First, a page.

In many ways this case bears some remarkable similarities with the case brought by "The SCO Group" [a successor-in-interest, *not* the original Santa Cruz Operation company] against IBM, claiming not only that IBM had violated "TSG"-owned copyright, but that because in their view TSG owned the rights to code that IBM were alleged to have copied into Linux, somehow this gave TSG the right to charge every Linux user a "license fee" for the use of this unspecified code.

The exact same greed lies behind the Oracle case against Google. No matter how ludicrous the case might seem to us as technologists, the plaintiff in this case [Oracle], with their dying business model, is asking a court to allow them to charge a "tax" on every Android device in the same way that The SCO Group sought to tax every user of the Linux kernel.

To be fair, there are some important distinctions between the two cases. In TSG vs. IBM, the plaintiff flat-out refused to identify [let alone with the specificity requested by IBM] the actual code they were alleged to have copied. In their hope of getting in front of a jury and having their star lawyer [David Boies] pull some fast talking, TSG refused to specifying, saying basically, "The infringing code is in the Linux Kernel. Go look for yourselves..." With Oracle vs. Google, the "code" is precisely identified.

However, *unlike* the TSG case, Oracle are taking exception to Android's use of the "language structure" of JAVA, which of course Google did to ensure compatibility with existing applications. This is interesting because of the potential legal repercussions of this case and not just because this is two of the biggest names in US Technology duking it out in a court of law. Oracle are trying to argue that the structure of JAVA can be subject to copyright. To put that in context, that is like saying that a publisher could copyright a book structure that comprised of:-

Chapter 1
Chapter 2
Chapter 3

and so on... Lay the issue out in such a simple form and it seems a bit absurd, but we would do well to remember that "the law may upset reason, but reason may not upset the law..." (Ieyasu Tokugawa, the Shogun of Japan). This is both important and scary for us as technologists, because it means that if someone can convince a jury that they "own" a data model or data structure that might be self-evident to us, they might get the right to ask for damages sufficient to bring down not just companies, but entire industries.

The funny-if-you-can-look-at-it-that-way observation to make is that Oracle are not the only company gunning for Android. Microsoft have already threatened multiple smart-phone manufacturers with patent infringements, claiming that some portion or other of Android violates some of their intellectual property. Unfortunately, deals struck in those cases always include a confidentiality clause, so we don't yet know what Microsoft have been using to extract their pound of flesh. But it does seem remarkable to me that Microsoft appear to have been more successful by attacking the hardware developers than attempting to go after Google, while Oracle have tried that and now lost multiple times.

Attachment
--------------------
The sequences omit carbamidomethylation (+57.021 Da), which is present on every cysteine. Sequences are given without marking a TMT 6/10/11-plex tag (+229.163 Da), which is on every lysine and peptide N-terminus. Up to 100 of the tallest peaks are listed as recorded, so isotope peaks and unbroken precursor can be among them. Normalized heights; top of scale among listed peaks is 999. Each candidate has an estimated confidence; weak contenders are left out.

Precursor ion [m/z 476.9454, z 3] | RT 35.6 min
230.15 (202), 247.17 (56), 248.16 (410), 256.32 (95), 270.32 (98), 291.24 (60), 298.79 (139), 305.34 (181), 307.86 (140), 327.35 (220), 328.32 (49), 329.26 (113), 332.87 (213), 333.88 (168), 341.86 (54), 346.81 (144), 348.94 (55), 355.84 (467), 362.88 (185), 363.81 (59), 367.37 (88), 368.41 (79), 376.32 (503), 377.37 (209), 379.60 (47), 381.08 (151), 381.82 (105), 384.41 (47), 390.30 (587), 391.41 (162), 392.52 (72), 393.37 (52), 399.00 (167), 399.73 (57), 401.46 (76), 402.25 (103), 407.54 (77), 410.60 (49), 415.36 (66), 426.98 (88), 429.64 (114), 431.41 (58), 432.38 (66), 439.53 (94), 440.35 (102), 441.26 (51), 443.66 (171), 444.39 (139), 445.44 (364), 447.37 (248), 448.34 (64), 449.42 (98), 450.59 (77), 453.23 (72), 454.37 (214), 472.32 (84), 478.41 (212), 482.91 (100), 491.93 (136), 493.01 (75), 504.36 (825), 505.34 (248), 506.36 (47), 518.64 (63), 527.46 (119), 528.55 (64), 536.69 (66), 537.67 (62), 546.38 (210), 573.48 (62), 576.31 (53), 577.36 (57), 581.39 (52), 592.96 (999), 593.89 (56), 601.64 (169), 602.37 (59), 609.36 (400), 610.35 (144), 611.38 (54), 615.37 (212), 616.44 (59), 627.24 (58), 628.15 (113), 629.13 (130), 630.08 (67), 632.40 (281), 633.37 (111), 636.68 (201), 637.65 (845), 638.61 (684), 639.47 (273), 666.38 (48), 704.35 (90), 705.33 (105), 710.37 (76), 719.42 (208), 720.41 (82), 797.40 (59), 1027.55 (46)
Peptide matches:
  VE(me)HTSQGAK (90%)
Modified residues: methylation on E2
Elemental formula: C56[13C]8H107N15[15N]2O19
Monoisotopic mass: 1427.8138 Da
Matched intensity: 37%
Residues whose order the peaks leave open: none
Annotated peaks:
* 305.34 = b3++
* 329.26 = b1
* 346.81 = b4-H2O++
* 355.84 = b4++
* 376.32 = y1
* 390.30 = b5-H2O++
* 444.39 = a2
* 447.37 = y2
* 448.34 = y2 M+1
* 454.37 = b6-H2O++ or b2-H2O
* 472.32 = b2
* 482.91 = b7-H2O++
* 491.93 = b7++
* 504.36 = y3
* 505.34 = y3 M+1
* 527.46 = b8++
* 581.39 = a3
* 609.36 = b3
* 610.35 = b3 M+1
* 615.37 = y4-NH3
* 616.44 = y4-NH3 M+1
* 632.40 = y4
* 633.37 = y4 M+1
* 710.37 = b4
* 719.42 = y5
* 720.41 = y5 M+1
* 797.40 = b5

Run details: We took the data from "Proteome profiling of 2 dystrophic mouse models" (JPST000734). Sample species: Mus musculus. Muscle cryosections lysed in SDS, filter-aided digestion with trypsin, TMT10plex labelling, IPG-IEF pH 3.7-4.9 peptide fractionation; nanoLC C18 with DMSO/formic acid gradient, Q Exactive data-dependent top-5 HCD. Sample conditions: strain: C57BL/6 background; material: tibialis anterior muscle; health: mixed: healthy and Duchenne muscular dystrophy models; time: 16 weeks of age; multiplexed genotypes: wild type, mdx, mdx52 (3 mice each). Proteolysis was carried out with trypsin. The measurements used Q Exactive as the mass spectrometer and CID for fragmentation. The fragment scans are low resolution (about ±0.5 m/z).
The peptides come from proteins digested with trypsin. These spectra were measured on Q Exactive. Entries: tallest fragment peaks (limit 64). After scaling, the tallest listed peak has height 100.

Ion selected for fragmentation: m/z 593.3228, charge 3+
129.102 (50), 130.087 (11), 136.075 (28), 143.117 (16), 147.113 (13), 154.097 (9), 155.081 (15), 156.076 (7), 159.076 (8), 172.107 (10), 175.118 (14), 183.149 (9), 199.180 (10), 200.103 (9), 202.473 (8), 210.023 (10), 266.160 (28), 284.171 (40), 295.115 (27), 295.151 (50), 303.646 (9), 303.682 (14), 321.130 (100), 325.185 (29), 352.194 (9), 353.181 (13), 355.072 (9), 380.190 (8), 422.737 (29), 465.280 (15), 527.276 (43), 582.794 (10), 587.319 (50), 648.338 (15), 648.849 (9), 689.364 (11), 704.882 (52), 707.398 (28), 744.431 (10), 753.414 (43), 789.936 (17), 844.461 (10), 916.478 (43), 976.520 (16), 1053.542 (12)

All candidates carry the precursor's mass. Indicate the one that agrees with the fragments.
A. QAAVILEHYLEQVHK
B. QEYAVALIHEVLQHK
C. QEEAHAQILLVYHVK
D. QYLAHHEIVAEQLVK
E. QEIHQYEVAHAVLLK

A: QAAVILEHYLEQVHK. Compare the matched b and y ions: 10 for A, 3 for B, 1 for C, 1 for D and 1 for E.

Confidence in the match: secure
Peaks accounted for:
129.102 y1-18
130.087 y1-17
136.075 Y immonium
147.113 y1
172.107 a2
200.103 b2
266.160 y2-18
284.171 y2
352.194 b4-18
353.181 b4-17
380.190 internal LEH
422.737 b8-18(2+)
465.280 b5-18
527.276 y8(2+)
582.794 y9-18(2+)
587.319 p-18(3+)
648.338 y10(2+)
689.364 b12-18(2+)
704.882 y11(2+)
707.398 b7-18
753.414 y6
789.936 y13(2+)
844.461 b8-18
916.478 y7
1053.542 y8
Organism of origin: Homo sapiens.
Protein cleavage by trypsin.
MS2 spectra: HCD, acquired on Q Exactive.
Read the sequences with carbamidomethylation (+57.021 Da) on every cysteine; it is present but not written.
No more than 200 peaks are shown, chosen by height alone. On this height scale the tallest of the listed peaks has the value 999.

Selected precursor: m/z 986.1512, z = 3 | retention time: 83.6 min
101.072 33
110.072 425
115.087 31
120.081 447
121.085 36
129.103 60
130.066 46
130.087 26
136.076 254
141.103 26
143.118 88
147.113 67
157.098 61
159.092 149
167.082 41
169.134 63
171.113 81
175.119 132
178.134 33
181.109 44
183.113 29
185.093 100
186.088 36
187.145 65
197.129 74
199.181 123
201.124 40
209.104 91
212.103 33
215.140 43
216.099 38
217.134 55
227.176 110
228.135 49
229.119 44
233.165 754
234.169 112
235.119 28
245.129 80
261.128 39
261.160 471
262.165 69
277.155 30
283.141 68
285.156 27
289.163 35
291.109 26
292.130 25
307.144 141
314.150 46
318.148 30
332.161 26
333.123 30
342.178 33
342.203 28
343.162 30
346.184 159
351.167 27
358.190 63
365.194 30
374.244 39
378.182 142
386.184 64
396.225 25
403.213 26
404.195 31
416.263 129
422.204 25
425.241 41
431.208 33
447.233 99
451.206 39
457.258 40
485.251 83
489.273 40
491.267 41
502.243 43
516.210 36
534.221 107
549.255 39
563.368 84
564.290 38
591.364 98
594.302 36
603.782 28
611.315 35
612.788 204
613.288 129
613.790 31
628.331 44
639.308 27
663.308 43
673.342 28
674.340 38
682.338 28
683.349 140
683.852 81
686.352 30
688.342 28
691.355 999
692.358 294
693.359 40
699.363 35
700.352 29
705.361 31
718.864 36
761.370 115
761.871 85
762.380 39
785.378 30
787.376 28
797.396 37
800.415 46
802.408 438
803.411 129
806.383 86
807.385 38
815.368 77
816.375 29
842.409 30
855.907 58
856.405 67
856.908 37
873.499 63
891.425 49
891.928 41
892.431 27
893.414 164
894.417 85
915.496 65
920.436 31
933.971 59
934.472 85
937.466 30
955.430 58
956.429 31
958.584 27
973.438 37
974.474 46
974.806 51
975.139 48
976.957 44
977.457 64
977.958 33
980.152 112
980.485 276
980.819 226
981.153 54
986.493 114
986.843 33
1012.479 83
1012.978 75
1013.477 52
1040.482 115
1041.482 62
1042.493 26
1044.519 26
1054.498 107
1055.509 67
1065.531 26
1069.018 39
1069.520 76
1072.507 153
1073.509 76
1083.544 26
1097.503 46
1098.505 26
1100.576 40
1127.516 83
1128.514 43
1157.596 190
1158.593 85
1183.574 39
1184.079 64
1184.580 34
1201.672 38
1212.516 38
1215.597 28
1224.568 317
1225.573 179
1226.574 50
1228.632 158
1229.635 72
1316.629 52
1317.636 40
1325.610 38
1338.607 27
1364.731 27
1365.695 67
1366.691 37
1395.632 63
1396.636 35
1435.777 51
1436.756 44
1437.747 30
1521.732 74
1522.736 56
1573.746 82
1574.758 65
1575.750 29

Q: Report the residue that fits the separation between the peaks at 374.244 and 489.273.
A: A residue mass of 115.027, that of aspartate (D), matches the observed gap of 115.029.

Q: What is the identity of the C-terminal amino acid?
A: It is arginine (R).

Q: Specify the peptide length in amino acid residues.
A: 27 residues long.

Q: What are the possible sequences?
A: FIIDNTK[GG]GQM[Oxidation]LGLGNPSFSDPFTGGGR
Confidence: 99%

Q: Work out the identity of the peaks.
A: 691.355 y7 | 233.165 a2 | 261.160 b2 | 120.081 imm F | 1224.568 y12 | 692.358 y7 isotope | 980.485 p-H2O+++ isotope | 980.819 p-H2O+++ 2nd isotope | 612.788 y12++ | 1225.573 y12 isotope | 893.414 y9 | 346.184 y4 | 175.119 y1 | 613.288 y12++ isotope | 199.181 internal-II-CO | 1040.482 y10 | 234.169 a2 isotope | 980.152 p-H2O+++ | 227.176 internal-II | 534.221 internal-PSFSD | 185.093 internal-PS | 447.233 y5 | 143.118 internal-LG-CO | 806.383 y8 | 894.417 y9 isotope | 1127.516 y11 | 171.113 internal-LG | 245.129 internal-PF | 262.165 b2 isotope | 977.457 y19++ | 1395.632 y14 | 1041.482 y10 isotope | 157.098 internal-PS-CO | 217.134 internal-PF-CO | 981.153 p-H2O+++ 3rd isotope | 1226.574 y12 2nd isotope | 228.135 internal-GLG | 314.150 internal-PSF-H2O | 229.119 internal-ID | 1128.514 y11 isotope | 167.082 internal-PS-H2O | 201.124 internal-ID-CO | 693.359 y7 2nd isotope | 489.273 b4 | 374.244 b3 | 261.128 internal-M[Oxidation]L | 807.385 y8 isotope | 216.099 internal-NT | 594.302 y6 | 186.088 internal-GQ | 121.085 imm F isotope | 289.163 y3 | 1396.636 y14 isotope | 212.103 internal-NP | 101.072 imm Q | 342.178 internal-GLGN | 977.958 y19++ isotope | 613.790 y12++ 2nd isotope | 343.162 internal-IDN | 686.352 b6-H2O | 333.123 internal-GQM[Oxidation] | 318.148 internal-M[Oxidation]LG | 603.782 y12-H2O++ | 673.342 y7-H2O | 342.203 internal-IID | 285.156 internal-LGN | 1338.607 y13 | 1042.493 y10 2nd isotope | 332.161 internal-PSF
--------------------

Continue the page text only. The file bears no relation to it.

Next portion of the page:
Let's hope that Oracle and not permitted get away with what looks for all the world like a shake-down...

Comment Our Attitude To Tech Resources (Score 5, Interesting) 133

I'm struggling a bit with the comment that "1GB is in fact completely unacceptable."

At the risk of i) showing my age and/or ii) getting laughed off the page... I started my career in technology being paid to write software for the 1980s era BBC Micro, a computer that shipped with 32Kb of RAM, of which only 27Kb was usable in the best possible scenarios, and which disappeared rapidly if you wanted anything as high-spec as a graphical display mode...

But behind the ridicule I expect the above comment to attract, I think there lies an important point. Most of us today experience an entire technology stack that has been developed in accordance with some of the rules personified by Eric Raymond in The Art of Unix Programming, specifically things like, "Rule of Economy: Programmer time is expensive; conserve it in preference to machine time". Or "Rule of Generation: Avoid hand-hacking; write programs to write programs when you can"

As a result of this, the technology we use gradually loses sight of the purpose for which it was created. I use a word processor because it is a quick and simple way to allow me to edit a document, layering my thoughts, editing content until I am happy with it, without having to re-type it from scratch each time I want to make a change. There is/was an extremely capable word processing application called Wordwise [which shipped on a ROM chip] for the BBC Microcomputer and which took no RAM [because its code executed in ROM] and which allowed me to edit and maintain documents. Sure, Wordwise doesn't have the features of Microsoft's Word 2016, or LibreOffice Writer [both of which I use], but it gave me word processing with a fraction of the resources demanded today.